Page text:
A snapshot preserves the state and data of a virtual machine at a specific point in time.
State includes the virtual machine’s power state (powered‐on, powered‐off, suspended, etc).
Data includes all the files that make‐up the virtual machine, including disks, memory, and other devices, such as virtual network interface cards.
Name – used to identify the snapshot.
Description – used to describe the snapshot.
Memory – If the <memory> flag is 1 or true, a dump of the internal state of the virtual machine is included in the snapshot. Memory snapshots take longer to create.
Quiesce – If the <quiesce> flag is 1 or true, and the virtual machine is powered on when the snapshot is taken, VMware Tools is used to quiesce the file system in the virtual machine. Quiescing a file system is a process of bringing the on‐disk data of a physical or virtual computer into a state suitable for backups. This process might include such operations as flushing dirty buffers from the operating systems in‐memory cache to disk, or other higher‐level application‐specific tasks.
<vm>-<number>.vmdk and <vm>-<number>-delta.vmdk
A collection of .vmdk and -delta.vmdk files for each virtual disk is connected to the virtual machine at the time of the snapshot. These files can be referred to as child disks, redo logs, and delta links. These child disks can later be considered parent disks for future child disks. From the original parent disk, each child constitutes a redo log pointing back from the present state of the virtual disk, one step at a time, to the original.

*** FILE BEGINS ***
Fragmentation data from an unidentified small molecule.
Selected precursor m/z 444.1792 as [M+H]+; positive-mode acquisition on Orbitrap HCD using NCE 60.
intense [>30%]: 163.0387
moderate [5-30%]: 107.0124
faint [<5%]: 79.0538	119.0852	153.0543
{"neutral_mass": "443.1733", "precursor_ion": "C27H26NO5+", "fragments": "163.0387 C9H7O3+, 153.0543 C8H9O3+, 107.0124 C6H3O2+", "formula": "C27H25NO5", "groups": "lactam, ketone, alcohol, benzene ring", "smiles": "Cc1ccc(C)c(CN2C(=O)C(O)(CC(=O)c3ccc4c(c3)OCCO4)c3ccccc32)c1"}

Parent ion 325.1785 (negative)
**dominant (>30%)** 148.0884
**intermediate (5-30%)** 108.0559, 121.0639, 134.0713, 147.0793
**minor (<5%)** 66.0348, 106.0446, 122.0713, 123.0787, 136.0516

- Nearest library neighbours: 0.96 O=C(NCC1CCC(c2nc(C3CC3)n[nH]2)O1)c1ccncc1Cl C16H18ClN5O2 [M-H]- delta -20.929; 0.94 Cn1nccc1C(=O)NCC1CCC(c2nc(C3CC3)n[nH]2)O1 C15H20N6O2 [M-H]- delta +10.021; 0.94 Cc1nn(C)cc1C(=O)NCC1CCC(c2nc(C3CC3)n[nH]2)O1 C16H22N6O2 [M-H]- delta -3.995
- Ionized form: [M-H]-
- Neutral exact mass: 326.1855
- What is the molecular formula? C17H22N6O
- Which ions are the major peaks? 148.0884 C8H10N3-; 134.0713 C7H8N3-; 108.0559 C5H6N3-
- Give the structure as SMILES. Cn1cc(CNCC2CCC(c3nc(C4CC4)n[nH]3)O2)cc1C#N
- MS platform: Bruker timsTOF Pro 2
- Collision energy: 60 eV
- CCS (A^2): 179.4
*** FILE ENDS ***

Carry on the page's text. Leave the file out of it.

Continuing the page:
Note: The <number> value may not be consistent across all child disks from the same snapshot. The file names are chosen based on filename availability.
The .vmsd file is a database of the virtual machine’s snapshot information and the primary source of information for the snapshot manager. The file contains line entries which define the relationships between snapshots as well as the child disks for each snapshot.
<vm>Snapshot<number>.vmsnThese files are the memory state at the time of the snapshot.
What products use the snapshot feature?
VMware Consolidated Backup
VMware Data Recovery
VMware Lab Manager
VMware vCenter and the VMware Infrastructure Client (Snapshot Manager, Storage vMotion)
Note: This is not an exhaustive list and does not include third party programs.
How do snapshots work?
- CreateSnapshot – Creates a new snapshot of a virtual machine. As a side effect, this updates the current snapshot.
- RemoveSnapshot – Removes a snapshot and deletes any associated storage.
- RemoveAllSnapshots – Remove all snapshots associated with a virtual machine. If a virtual machine does not have any snapshots, then this operation simply returns successfully.
- RevertToSnapshot – Changes the execution state of a virtual machine to the state of this snapshot.
- A request to create, remove, or revert a snapshot for a virtual machine is sent from the client to the server using the VMware API.
- The request is forwarded to the VMware ESX host which is currently hosting the virtual machine in question.